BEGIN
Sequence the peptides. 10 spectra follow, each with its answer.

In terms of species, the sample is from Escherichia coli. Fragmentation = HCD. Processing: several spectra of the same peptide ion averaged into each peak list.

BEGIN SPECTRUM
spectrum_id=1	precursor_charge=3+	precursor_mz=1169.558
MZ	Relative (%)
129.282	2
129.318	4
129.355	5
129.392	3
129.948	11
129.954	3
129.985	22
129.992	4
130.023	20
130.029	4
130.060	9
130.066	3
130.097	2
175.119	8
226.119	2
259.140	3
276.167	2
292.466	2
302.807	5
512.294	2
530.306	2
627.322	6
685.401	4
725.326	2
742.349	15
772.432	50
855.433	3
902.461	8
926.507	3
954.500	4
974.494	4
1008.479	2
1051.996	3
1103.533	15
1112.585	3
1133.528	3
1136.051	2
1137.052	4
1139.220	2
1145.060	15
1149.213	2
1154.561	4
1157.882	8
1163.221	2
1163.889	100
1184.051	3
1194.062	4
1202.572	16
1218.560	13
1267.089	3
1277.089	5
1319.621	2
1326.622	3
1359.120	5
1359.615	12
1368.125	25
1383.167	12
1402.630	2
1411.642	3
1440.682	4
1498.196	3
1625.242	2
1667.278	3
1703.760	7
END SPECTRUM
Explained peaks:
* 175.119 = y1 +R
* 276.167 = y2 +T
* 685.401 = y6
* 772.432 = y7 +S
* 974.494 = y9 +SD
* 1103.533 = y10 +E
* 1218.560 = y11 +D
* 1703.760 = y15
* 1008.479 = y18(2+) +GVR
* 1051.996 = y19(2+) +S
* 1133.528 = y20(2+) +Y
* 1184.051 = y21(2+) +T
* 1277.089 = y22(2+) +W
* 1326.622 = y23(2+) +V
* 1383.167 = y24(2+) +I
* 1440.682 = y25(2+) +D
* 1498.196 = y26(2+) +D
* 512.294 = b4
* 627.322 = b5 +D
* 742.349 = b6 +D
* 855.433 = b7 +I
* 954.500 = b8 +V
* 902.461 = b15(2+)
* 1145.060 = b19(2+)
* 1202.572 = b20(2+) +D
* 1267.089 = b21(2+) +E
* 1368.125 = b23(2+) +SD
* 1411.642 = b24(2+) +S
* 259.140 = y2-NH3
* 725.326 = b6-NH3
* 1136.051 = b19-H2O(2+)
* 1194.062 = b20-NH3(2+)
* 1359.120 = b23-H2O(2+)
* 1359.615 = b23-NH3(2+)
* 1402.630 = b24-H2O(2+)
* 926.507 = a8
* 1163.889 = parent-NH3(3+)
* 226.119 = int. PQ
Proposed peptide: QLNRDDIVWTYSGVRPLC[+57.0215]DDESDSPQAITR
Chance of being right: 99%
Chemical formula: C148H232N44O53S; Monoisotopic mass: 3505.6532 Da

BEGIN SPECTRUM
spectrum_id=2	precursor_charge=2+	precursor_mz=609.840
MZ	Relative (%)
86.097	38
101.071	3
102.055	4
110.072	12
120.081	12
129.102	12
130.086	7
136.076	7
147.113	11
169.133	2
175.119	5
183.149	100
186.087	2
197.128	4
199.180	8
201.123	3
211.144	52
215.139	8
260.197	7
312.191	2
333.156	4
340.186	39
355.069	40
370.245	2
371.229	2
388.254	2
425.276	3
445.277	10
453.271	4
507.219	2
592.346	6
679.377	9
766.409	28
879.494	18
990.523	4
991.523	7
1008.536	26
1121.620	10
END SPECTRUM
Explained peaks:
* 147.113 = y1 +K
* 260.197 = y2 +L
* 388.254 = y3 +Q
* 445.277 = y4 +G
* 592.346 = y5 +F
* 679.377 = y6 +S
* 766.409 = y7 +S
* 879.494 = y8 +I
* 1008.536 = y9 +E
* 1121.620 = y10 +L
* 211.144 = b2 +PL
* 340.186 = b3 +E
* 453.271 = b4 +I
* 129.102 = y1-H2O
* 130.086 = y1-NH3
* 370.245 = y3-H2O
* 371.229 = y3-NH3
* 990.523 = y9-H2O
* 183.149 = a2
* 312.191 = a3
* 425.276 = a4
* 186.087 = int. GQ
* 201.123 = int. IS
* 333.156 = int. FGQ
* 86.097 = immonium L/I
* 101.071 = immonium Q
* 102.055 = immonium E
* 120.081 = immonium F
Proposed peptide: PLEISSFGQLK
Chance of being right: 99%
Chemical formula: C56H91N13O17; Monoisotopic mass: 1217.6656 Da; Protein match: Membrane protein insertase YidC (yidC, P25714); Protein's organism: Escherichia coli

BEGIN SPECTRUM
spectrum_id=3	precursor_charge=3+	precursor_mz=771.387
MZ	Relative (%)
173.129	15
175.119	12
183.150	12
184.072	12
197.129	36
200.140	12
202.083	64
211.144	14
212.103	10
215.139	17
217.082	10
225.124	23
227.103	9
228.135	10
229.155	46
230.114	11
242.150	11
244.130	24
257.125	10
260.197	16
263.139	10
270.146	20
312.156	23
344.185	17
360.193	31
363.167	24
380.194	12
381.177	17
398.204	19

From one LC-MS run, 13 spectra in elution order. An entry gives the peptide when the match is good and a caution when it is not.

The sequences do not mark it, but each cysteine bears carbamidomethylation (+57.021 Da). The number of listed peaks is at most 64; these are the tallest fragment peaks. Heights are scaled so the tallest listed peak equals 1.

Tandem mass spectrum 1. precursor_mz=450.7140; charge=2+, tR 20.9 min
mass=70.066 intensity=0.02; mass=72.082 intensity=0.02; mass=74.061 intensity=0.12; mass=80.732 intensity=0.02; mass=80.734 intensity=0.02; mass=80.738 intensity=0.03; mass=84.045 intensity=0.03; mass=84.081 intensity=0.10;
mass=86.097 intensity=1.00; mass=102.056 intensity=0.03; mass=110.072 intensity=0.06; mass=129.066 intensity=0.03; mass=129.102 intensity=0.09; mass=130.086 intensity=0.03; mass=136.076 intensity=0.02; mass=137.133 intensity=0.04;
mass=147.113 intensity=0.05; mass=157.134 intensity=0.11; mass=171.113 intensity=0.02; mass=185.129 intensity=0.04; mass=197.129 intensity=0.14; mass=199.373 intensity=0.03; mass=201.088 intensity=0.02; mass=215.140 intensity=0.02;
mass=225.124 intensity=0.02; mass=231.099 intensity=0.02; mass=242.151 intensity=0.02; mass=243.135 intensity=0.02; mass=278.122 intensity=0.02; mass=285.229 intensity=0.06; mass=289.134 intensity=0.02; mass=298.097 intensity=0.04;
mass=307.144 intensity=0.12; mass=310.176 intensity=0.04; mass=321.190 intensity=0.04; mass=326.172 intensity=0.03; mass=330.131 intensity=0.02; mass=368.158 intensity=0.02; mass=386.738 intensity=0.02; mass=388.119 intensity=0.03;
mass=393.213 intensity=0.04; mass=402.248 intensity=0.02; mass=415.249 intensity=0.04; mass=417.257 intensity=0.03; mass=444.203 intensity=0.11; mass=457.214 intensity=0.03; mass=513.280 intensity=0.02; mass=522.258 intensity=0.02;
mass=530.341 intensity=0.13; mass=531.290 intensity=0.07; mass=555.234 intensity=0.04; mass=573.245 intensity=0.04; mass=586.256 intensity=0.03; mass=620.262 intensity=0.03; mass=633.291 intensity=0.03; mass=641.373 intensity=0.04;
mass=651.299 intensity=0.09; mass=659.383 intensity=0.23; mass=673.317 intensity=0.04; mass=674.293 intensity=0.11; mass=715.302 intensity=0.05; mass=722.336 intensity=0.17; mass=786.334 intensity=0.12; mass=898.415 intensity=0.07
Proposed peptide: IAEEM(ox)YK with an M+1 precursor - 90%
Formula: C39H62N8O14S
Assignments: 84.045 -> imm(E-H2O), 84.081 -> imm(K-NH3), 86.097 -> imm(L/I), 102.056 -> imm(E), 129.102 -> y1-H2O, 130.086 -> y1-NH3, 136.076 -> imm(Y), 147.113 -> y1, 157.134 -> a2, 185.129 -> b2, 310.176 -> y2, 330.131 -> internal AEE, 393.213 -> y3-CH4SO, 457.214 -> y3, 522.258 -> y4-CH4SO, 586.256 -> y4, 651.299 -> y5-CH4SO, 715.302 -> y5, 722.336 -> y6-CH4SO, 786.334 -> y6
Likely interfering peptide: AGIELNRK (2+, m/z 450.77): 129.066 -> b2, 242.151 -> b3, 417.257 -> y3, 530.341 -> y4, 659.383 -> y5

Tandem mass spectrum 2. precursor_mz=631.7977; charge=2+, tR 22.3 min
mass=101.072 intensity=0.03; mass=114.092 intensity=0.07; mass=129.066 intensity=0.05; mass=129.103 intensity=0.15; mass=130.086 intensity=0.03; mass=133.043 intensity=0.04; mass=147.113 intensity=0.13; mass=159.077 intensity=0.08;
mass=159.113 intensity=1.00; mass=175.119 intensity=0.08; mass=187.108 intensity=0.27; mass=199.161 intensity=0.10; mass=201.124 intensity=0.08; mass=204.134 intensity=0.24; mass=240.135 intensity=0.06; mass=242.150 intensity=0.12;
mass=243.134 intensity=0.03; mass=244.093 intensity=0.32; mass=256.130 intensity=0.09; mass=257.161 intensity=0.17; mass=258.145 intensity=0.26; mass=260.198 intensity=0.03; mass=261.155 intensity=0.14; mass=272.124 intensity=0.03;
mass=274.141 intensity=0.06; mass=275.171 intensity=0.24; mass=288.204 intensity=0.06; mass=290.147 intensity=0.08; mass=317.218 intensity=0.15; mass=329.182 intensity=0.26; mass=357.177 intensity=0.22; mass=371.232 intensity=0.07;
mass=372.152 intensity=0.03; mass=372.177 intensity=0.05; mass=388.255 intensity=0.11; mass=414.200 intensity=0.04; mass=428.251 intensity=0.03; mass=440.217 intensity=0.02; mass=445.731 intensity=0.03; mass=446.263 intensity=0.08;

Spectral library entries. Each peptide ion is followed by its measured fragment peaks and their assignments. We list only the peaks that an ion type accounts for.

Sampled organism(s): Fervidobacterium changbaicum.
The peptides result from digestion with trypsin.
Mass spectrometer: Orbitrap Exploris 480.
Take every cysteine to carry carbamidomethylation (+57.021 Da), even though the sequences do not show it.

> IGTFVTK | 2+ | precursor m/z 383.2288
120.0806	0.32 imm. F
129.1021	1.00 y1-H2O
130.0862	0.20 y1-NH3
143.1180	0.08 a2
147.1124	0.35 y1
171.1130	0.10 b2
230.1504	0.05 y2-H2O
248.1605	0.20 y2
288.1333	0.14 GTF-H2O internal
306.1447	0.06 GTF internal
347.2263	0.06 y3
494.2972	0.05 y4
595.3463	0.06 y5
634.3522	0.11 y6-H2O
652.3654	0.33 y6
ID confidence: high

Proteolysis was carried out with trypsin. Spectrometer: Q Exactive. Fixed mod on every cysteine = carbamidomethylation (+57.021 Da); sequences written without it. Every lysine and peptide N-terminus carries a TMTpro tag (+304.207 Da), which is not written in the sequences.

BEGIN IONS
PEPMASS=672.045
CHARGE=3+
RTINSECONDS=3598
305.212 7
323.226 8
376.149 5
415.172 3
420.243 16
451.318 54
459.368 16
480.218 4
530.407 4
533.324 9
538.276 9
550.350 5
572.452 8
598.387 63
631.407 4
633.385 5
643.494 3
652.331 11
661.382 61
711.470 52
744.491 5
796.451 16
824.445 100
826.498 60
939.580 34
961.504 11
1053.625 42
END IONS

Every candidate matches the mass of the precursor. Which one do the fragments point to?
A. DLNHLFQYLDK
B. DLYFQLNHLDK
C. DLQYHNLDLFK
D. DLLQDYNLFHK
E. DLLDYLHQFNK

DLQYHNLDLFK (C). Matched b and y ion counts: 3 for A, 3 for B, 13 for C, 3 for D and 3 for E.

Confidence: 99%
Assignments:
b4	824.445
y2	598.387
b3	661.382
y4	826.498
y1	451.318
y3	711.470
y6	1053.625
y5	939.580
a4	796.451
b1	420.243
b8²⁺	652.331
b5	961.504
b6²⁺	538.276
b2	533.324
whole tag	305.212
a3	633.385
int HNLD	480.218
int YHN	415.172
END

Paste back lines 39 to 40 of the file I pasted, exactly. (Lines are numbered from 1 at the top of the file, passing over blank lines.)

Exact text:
1103.533	15
1112.585	3